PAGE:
A boxed style grater is a thrifty classic in the kitchen, but not just for its ability to grate bulk priced cheese. Graters can save you money by rescuing that batch of cookies that are slightly burnt on the bottom–run them over the grater a few times and the burnt part is gone. This idea also works with muffins, toast, and other baked goods.
15. Basic Ingredients For Quick Meals
Meal planning is a great money-saving tip, but there is one more thrifty trick you need to know to avoid the price ouch of unplanned trips through drive-thru–quick back-up meals.
Here is my list of 20 quick meals using basic ingredients you can keep in your pantry for those days that you can’t possibly make that roast chicken with veggies because the baby has caught a tummy bug or other unplanned events. You can use my list to make up your own list of three or so quick meals your family likes and then keep ingredients for them on hand and when you use them, be sure to replace them.
3 Ways Thrifty People Purchase Kitchen Tools For Less Money
Gift Cards Earned Through Point Programs
Did you know you can earn gift cards to Amazon, Walmart, Target, and more through point programs like Swagbucks and Prize Rebel? And you can use these to purchase the kitchen tools you need when on sale and using a browser tool for a thrifty savings stack. These types of programs and more like them are great ways to stretch your budget further.
I have the browser tools of these three companies below installed on my computer and each month they save me money. It might not be much per order, although sometimes it is; over the course of a year, I save at least a hundred dollars or more.
If you frequently shop online, get the Rakuten browser tool, it makes it easy to start earning cash back at all qualifying websites. Rakuten does have a $5 cash out threshold, and it does only give out payments each quarter, but it is well worth using. I have received as much as $15 in cash back from one order. Go here to sign-up for Rakuten.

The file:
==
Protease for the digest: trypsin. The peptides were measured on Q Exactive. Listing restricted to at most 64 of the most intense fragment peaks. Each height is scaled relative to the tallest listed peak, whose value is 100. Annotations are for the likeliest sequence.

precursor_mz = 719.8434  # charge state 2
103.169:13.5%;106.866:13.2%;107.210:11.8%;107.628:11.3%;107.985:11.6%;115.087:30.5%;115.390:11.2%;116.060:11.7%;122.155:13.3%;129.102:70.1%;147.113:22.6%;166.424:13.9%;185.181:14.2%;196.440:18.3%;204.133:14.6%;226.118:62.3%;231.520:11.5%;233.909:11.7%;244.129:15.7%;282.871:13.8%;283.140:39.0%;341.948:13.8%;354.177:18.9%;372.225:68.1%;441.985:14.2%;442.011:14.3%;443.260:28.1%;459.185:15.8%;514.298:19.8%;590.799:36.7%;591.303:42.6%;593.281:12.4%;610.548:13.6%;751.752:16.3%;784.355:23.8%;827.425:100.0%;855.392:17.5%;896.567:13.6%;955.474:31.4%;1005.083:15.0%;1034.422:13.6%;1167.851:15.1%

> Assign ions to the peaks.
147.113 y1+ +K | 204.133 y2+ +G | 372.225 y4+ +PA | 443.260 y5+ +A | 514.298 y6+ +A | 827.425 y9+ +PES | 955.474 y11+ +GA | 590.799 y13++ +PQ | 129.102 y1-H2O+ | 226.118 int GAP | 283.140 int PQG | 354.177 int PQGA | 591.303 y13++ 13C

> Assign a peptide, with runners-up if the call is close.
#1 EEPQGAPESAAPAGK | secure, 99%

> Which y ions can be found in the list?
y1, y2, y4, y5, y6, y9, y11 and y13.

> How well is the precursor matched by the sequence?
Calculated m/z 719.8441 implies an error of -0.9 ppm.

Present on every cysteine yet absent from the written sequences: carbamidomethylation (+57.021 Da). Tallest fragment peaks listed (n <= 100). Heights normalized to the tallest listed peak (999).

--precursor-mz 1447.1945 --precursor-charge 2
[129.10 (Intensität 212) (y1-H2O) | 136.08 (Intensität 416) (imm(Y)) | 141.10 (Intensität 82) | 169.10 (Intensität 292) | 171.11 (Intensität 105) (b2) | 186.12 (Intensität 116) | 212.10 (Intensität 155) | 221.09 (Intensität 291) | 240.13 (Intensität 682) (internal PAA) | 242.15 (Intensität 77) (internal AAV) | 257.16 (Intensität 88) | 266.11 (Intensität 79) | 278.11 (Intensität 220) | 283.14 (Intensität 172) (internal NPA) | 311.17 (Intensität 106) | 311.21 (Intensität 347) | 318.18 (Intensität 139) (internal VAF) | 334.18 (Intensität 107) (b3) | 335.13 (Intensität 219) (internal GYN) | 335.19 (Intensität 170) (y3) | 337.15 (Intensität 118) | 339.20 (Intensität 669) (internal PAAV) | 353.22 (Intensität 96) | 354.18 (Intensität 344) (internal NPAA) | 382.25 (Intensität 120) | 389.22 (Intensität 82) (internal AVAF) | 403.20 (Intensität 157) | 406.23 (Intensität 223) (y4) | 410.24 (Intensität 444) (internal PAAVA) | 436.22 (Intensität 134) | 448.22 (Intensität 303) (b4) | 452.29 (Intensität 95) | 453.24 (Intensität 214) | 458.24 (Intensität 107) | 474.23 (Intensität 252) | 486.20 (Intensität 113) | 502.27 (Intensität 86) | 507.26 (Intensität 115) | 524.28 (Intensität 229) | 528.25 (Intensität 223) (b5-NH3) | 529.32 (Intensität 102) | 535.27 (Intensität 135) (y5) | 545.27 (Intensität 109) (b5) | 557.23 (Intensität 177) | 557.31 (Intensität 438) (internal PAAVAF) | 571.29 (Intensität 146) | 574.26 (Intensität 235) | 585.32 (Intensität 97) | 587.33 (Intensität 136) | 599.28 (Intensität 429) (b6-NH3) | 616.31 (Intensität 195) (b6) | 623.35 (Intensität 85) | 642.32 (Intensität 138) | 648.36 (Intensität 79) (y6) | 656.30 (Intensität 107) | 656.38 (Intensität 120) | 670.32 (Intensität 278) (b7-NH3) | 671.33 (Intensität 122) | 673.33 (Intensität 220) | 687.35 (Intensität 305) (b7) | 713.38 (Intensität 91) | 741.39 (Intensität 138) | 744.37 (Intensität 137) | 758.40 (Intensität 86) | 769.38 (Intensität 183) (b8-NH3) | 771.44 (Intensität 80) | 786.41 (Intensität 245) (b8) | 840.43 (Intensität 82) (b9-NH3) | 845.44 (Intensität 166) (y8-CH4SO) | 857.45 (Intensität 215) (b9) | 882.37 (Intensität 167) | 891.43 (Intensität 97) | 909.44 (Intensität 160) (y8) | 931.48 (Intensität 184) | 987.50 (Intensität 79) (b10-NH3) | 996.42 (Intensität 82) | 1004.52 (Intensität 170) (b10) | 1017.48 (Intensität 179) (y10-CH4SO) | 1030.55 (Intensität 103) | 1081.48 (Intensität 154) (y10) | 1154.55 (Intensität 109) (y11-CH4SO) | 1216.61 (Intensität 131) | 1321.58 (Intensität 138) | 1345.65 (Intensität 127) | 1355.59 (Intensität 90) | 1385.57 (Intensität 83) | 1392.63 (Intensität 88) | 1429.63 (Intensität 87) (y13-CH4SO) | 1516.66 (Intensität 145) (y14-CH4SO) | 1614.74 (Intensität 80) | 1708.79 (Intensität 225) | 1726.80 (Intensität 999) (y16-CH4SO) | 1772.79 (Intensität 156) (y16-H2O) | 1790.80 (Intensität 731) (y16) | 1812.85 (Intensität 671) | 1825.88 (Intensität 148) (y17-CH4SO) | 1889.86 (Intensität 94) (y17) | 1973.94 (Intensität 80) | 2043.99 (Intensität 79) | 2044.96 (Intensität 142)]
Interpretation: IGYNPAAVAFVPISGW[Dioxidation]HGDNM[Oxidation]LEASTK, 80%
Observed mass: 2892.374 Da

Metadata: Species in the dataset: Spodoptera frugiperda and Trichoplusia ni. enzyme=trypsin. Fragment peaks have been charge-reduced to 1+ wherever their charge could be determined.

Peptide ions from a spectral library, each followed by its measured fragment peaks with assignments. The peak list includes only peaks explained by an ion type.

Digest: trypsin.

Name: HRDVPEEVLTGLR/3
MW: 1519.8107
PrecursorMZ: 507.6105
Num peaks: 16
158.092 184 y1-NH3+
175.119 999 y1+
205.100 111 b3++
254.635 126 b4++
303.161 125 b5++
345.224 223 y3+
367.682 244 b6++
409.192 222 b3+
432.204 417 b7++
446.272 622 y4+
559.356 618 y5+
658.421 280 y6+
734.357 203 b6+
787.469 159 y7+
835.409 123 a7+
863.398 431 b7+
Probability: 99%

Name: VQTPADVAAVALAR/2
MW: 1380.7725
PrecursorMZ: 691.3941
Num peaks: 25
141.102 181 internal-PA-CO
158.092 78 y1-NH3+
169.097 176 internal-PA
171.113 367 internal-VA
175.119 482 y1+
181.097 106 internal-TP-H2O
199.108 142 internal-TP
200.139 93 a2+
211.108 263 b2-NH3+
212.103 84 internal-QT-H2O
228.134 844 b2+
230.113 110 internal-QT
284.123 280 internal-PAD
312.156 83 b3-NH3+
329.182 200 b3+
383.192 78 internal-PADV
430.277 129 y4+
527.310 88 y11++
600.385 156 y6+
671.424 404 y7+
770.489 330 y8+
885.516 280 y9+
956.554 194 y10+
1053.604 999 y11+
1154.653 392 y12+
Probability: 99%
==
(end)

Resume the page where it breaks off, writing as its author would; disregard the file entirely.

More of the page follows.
Mr. Rebates doesn’t seem to get mentioned by many other bloggers and I am not sure why, as it is a great program. You need to have a balance of $10 to cash out, but once you do, you can cash out at any time. Go here to sign up for Mr.Rebates.
Honey has saved me so much money! On average, it saves me $10 for each website that it can find me a promo code for. And the best part is that it is instant savings– you don’t have to wait for cash back with Honey (unless you use the Honey Points cash back area, which I don’t tend to). Honey has a browser app too, which makes applying a promo code a breeze; in fact, at many sites Honey can enter the promo code for you with just one click. Go here to sign up for Honey.
Yard Sales And Thrift Stores
Thrifty people like myself love yard sales, and I often find small appliances such as bread machines still in great shape for 10% of the cost of new. I have also bought small appliances in like-new shape at thrift stores for much lower than I could purchase them new even with stacking savings. I found this red cast iron dutch oven in brand new shape at a thrift store for one quarter of the lowest sale price on Amazon.
I hope you found a few thrifty kitchen gems on this list that will save you money in the kitchen.
What are your favorite thrifty kitchen items? Please share them with me in the comments below!
For a list of 52 different websites, apps, and stores our thrifty family uses to help us keep our expenses low, click here to visit our Thrifty Tools Resource Page.
Would you like more thrifty tips? Join my Thrifty People Of Snail Pace Transformations Facebook page, where I share tips for saving and earning money.
Three More Posts That Will Save You Money In The Kitchen
- 10 Ways Thrifty People Save Money On Groceries
- 20 Quick & Simple Dinner Ideas That Will Help You Avoid The Drive-Thru
- Step By Step Grocery Shopping With A Thrifty Person